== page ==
Kilpatrick working toward consistency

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Kilpatrick.jpgSean Kilpatrick continued to show signs of his bright future during Wednesday's win against DePaul, his next obstacle is finding consistency to provide those more often.


CINCINNATI - Sean Kilpatrick finished at the rim with contact. He powered to the hoop with advanced, precise moves. He buried a 3-pointer. He attacked the lane, drew defenders and dished.


Against DePaul, Kilpatrick played the role of offensive leader.


That role went unfilled during many of the Bearcats' two-act plays this Big East season. Of course, this wasn't opening night for the redshirt freshman (that actually provided 21 points against Mount St. Mary's).


Just 24 games into his UC career, Kilpatrick displayed his offensive star potential. He showed he can be the most electric on the team. His 18 points willed a win against South Florida. His 14-point outburst made the difference against Seton Hall. Without 19 at DePaul, well, Jimmy Drew's last-second heave wouldn't have mattered for an entirely different reason.


Kilpatrick can provide the offensive spark this team ranked 14th in the conference in points per game (63.7) and tied for 11th in points per possession (1.01) needs.


Only, one problem exists. For all the smooth moves and offensive gems like the one produced Wednesday night at DePaul, a similar number of nights exist where his production lagged.


Kilpatrick owns six games of 16 or more points this season. He also owns eight games of six or less. As a player still developing defensive abilities, it places his coach between a rock and a hard place.


"It seems he's either had 17 or 20 or 0 or 2," Cronin said. "He's a streaky guy right now in his career. He's a freshman. When he struggles early in games he seems to lose his confidence a little bit. Or maybe presses too much. That's just a matter of maturity for him."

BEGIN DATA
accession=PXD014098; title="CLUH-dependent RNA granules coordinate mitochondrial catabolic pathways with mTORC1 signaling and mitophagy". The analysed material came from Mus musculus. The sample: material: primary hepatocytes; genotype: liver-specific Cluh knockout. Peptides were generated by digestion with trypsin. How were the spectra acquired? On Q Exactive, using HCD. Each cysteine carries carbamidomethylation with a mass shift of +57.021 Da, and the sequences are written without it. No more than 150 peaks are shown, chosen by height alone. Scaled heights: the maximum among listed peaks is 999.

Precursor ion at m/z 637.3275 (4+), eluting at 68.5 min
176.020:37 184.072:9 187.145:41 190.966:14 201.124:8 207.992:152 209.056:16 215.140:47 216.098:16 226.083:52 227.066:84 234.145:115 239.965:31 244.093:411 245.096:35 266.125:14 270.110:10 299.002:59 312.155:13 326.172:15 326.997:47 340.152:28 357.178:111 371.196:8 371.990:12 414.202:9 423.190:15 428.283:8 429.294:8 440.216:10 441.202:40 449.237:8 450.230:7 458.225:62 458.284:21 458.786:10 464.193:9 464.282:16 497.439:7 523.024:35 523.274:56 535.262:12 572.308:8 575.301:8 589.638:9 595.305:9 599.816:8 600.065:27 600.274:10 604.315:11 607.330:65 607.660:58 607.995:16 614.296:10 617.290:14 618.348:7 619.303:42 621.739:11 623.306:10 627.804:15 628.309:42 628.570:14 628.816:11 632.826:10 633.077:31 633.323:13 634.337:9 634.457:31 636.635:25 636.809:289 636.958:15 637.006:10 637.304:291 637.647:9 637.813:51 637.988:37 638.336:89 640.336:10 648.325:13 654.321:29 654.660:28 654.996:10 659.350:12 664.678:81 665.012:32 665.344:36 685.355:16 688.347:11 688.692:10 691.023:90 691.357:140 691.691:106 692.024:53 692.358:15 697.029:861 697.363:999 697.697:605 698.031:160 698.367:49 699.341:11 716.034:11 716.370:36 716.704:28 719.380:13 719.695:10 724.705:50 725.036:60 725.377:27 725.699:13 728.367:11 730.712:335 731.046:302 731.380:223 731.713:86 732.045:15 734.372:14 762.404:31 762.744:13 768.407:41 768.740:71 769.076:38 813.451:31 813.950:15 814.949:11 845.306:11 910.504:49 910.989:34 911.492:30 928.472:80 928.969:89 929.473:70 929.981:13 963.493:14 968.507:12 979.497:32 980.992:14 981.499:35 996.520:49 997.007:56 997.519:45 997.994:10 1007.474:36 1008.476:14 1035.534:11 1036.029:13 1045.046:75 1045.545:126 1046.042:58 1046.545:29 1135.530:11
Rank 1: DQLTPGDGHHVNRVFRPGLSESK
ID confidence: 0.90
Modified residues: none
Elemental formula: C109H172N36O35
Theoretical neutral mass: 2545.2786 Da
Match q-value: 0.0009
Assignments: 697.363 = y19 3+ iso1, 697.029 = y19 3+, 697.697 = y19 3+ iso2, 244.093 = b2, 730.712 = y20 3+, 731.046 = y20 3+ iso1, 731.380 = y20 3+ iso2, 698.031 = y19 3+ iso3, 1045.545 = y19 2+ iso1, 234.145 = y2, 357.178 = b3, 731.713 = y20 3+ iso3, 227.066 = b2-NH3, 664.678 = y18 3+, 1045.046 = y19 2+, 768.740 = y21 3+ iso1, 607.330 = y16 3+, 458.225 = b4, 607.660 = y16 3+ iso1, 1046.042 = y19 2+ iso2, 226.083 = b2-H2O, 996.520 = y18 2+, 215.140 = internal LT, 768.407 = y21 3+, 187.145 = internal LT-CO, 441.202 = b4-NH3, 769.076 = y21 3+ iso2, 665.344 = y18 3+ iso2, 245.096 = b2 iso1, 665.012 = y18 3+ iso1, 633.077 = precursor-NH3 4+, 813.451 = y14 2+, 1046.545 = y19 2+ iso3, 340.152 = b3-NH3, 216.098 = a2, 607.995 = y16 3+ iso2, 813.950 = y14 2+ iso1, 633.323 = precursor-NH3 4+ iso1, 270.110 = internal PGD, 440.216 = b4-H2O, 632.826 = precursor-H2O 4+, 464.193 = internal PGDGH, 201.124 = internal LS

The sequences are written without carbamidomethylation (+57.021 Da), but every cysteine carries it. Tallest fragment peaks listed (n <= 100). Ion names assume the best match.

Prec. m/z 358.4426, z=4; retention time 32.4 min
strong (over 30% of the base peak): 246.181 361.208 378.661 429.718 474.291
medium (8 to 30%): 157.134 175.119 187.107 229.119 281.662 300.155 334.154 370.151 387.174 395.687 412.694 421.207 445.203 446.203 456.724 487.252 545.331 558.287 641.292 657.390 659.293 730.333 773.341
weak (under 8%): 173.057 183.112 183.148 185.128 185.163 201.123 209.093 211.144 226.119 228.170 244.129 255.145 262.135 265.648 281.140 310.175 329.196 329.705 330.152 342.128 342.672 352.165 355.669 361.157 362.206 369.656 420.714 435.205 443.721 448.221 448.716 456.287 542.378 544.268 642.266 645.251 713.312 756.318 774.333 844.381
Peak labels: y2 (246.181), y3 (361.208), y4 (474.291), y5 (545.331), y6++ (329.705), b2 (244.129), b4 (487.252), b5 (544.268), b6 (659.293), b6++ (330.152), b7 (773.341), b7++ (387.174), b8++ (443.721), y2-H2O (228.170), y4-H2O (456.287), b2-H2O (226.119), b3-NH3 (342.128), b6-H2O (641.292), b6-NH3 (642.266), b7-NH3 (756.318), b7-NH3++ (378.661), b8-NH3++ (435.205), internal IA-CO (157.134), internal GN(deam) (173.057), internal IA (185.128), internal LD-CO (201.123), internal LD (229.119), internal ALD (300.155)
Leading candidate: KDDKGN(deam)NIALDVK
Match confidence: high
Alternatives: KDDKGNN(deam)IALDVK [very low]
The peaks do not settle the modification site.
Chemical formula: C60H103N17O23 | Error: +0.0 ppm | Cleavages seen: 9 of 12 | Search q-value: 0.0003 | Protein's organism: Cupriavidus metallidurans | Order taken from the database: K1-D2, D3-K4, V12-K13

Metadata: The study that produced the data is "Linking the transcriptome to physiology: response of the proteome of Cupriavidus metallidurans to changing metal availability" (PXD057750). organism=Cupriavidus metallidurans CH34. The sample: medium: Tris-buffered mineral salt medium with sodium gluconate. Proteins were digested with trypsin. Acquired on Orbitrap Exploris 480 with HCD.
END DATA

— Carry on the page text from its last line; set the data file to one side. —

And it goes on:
Each night, as the game evolves, Kilpatrick can't always tell what type of night it will be. If there was a consistent theme, he'd be replicating it by now.


"I don't always know, but I get some kind of heat towards it when I see sometimes we are struggling to score," Kilpatrick said. "Not only that, but if (Dion Dixon's) the only one out there scoring and he needs some type of help. That's when I figure I can help out a little bit."


Kilpatrick's not alone in the search for consistency. The same could be said for Dixon, Yancy Gates, Cashmere Wright or any number of UC's contributors.  


"He's a freshman," Cronin said. "I don't believe in putting too much on him. I would love for him to get on a run of double figure games. I would be all for it. I would be all for Dion Dixon to get on a run of double-figure consistency, too." 


Yet, numbers prove Kilpatrick's future shines bright.


In conference play, he ranks ninth in the Big East in points per minute value. The next closest Bearcats player is Yancy Gates at a tie for 40th. Kilpatrick's offensive rating of 111.8 tops the team.


A surface solution would be to give Kilpatrick more minutes, however, he already leads the team in percentage of possessions used on offense (24.1). When Kilpatrick shows it will be a night like DePaul, he plays (27 minutes). When his offense struggles, he sits.


The formula works for now, but Kilpatrick searches for a way to locate the offensive spark more often and make himself harder to pull out of the game.


"At first, I actually try to get my points off of steals," Kilpatrick said. "If you look at it, if you can get a couple steals and get going there that should be the key to scoring. It's always defense first."


His plan follows Cronin's blueprint. You can't force offense, especially on Sunday against a team like St. John's. When that happens, so do a rash of turnovers - 17 of them, to be exact, in the first meeting.


Trusting the offense has been the catchphrase of late around UC. Run the plays and the open looks will come to whoever the defense leaves open - whether that be Kilpatrick or anybody else.


"You try to coach guys to have a level of toughness to just play hard, play defense and on offense play against the defense," Cronin said. "If you are open, you shoot; if you are not you drive and create. You can't control whether the ball goes in the basket or not. All we can control is continue to execute, stay together and keep fighting."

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